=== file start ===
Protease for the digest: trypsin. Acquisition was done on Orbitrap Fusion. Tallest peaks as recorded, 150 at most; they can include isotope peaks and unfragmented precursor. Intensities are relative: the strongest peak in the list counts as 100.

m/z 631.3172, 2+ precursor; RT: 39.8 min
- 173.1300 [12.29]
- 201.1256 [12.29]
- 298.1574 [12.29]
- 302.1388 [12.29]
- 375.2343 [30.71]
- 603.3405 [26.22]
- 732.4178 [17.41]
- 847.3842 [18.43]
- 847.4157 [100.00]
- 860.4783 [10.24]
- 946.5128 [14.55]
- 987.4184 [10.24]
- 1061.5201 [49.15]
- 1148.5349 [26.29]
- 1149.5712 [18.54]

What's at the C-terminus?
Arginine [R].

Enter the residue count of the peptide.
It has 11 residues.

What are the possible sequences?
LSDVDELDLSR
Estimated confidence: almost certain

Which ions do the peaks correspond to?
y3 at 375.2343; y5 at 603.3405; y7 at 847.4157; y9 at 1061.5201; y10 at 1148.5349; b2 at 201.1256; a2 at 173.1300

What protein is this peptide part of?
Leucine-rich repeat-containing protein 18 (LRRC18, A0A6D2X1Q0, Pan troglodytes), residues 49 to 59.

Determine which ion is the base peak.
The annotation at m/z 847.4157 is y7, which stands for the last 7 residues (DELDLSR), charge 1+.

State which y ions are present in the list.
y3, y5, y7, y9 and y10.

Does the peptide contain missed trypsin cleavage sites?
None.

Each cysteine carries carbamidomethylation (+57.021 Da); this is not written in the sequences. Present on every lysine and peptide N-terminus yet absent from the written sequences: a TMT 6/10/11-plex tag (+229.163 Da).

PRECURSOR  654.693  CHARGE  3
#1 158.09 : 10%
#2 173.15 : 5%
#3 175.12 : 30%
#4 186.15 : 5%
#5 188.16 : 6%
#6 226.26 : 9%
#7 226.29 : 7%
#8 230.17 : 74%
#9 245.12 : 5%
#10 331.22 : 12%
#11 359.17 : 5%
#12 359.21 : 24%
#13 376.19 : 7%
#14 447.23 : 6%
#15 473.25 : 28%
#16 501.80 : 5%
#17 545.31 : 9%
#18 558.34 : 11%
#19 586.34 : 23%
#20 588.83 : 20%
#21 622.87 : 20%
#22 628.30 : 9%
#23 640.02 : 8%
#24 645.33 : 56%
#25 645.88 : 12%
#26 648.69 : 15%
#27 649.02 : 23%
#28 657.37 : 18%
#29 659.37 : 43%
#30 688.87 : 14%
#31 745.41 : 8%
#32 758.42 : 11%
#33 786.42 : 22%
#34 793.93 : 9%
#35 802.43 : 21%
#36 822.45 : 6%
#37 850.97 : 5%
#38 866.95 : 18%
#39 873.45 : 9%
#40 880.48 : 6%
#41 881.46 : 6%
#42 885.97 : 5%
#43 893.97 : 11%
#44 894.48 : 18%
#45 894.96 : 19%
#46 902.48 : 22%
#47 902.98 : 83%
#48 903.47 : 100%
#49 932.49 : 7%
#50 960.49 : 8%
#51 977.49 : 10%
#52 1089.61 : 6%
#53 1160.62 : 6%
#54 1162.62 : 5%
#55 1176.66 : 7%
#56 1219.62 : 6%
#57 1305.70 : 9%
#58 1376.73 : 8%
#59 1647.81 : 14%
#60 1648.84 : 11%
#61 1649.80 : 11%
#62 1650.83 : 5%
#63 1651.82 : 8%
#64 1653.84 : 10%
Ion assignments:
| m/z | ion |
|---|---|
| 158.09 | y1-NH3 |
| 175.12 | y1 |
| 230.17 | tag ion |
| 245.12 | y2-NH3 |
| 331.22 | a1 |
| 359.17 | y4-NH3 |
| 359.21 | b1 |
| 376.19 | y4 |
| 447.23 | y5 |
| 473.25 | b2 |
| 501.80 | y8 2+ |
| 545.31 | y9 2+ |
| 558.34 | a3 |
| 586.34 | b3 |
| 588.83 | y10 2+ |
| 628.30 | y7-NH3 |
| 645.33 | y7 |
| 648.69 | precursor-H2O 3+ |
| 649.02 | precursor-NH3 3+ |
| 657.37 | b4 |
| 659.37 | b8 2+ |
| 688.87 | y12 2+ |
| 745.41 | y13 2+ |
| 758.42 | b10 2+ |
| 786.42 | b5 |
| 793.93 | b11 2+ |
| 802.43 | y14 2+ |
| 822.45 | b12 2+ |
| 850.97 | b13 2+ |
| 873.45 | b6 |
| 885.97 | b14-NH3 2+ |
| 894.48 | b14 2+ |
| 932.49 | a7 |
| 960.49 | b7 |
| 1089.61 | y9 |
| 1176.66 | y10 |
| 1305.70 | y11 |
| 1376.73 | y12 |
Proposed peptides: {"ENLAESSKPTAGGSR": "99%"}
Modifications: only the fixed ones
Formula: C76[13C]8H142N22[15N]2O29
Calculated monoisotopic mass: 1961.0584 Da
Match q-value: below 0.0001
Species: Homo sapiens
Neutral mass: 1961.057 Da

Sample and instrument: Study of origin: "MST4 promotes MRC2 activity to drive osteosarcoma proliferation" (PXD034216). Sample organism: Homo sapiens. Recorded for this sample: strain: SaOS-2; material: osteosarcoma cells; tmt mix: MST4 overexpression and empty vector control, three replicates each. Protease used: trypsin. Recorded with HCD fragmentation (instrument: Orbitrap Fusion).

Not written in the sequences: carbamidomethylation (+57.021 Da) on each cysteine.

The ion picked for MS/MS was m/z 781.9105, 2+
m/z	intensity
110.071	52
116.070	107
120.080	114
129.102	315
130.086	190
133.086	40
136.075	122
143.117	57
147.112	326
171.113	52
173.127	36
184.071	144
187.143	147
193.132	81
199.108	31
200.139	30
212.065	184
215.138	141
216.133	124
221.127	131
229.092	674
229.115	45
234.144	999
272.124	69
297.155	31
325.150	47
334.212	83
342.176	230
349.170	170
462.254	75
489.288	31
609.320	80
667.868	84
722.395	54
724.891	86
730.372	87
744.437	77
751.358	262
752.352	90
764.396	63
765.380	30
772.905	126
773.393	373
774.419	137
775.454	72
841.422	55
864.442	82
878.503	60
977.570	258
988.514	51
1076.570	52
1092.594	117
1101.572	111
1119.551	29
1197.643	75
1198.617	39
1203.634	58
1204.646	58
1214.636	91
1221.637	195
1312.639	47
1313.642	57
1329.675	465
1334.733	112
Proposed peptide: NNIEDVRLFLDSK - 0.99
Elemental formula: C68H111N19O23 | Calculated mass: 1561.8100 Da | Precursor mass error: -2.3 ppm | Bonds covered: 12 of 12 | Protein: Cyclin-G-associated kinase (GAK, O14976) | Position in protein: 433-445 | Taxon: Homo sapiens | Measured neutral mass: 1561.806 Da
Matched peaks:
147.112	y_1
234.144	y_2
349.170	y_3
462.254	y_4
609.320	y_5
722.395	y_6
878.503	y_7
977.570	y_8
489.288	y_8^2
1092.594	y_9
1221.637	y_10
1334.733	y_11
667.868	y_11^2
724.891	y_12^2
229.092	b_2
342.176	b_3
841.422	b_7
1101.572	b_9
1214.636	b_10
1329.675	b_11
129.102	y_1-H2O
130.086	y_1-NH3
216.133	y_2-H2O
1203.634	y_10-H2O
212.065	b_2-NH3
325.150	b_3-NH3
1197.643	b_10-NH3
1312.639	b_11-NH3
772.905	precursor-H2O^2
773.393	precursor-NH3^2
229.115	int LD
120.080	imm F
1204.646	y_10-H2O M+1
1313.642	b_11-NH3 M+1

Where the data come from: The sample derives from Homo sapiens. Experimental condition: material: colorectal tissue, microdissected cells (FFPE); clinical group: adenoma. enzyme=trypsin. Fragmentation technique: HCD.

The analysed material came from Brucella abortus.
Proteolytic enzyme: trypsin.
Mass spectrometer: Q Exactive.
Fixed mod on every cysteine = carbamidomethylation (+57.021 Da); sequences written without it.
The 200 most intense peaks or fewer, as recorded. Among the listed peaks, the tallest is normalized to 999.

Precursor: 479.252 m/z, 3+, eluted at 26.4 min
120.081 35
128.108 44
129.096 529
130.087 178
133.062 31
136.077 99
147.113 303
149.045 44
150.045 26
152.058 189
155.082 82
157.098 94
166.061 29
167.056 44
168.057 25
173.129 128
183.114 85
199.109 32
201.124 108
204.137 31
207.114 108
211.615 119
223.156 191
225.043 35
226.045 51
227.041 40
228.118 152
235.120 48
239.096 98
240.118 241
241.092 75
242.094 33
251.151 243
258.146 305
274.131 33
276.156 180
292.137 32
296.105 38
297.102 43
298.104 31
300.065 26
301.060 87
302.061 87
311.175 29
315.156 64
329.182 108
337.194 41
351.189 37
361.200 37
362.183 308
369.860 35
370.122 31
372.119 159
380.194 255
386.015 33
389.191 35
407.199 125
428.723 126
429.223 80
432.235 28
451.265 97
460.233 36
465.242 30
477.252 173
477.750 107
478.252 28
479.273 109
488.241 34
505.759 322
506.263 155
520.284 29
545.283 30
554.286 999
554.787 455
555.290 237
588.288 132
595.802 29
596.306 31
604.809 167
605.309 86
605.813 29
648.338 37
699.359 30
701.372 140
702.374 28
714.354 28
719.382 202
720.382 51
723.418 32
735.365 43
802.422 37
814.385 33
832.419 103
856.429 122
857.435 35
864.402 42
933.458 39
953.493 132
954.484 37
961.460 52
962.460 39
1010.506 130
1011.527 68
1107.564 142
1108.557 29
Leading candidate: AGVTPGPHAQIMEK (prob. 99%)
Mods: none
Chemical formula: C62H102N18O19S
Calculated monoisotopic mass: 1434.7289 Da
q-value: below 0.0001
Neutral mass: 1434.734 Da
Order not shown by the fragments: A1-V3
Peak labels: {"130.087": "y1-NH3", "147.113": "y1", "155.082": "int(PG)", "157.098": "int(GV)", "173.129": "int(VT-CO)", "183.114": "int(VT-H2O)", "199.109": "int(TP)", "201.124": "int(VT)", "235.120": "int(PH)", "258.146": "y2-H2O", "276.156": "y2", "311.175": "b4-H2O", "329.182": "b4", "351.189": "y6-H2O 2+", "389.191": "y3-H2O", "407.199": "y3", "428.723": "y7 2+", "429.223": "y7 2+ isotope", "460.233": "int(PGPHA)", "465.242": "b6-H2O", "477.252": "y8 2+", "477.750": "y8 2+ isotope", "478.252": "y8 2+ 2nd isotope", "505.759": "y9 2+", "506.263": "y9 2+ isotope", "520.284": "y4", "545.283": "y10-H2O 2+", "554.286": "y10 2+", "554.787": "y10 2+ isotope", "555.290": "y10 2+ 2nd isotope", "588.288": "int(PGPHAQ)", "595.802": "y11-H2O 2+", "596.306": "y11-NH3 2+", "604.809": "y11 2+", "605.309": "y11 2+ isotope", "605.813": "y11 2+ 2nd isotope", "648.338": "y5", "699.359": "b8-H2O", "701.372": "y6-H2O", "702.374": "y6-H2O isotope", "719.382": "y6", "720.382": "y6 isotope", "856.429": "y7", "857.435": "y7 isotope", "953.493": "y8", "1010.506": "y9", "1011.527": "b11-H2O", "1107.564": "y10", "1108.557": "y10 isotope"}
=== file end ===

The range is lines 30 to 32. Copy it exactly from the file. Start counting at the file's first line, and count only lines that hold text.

The annotation at m/z 847.4157 is y7, which stands for the last 7 residues (DELDLSR), charge 1+.

State which y ions are present in the list.
y3, y5, y7, y9 and y10.